The longer blade covers about 33% more facial real estate in a given swipe, and this, plus the weight and quick direction change capability, along with the generally excellent sharpness of AC blades means one can speed through a multi-pass shave more quickly than one could using a DE razor. For me, the time savings comes to maybe 1 to 2 minutes less for my standard two pass, all directions shave.
Do make sure the Vector head is tightly screwed down before you start shaving and then also at the beginning of each pass. In hundreds of shaves, the Vector head loosened up maybe 2 or 3 times, and a loosened head does weird and awful things to the blade gap, so use an ounce of prevention.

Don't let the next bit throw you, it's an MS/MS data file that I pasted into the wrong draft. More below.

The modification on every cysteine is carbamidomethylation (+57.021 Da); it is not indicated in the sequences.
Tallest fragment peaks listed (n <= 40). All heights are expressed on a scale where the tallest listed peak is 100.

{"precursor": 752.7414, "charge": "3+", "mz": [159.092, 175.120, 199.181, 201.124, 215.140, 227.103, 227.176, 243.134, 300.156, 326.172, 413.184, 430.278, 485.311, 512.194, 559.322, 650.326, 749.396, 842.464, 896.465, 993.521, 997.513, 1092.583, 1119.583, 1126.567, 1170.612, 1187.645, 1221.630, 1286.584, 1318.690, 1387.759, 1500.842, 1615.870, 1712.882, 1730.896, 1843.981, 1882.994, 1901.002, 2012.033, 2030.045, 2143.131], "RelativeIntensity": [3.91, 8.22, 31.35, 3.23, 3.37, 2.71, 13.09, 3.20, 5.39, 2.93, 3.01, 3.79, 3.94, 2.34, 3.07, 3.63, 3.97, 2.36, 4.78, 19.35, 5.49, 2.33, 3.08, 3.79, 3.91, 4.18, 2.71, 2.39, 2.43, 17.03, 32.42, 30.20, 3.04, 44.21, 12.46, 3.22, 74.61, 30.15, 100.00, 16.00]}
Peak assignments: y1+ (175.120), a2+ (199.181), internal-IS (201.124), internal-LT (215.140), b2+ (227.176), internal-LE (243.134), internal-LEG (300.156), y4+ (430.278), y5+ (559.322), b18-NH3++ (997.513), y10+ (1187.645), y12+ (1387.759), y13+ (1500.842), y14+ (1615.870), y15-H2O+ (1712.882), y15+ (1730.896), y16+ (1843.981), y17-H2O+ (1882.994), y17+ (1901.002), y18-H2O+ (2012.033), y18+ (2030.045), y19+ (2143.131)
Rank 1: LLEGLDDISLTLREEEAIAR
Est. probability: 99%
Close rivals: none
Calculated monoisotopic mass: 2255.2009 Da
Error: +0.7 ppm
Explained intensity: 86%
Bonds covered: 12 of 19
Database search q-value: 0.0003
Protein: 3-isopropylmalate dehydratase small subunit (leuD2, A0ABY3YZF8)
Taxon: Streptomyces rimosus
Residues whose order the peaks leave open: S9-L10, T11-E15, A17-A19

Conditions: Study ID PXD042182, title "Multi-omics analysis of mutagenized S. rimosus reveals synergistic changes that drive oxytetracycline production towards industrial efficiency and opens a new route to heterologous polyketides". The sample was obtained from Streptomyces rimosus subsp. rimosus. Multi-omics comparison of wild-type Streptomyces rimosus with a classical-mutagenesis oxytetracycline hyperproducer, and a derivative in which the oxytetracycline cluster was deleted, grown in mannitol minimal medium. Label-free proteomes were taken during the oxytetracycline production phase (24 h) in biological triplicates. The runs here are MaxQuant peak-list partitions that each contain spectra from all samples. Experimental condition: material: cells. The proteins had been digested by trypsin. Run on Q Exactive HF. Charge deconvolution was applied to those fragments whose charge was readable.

The Vector is very efficient and can give me an easy BBS in two passes, which level of unhirsuteness will last for roughly 10 hours, with some variance in duration dependent on blade use. As mentioned earlier, despite the blade feel and efficiency, the Vector has always treated me kindly and has not irritated or cut me.
The Vector has a certain intangible feel to it, one that builds user confidence. I generally like to use a mirror for shaving and avoid using DEs in the shower due to the absence of such a device in my bathroom. Very few razors make me confident enough to try them in the steamy and mirrorless bathtub, and those which I do use are mostly carts, which I reluctantly take up when pressed for time. The understanding on such occasions is that I will get a crappy shave with lots of remaining stubble as the price paid for speed and convenience.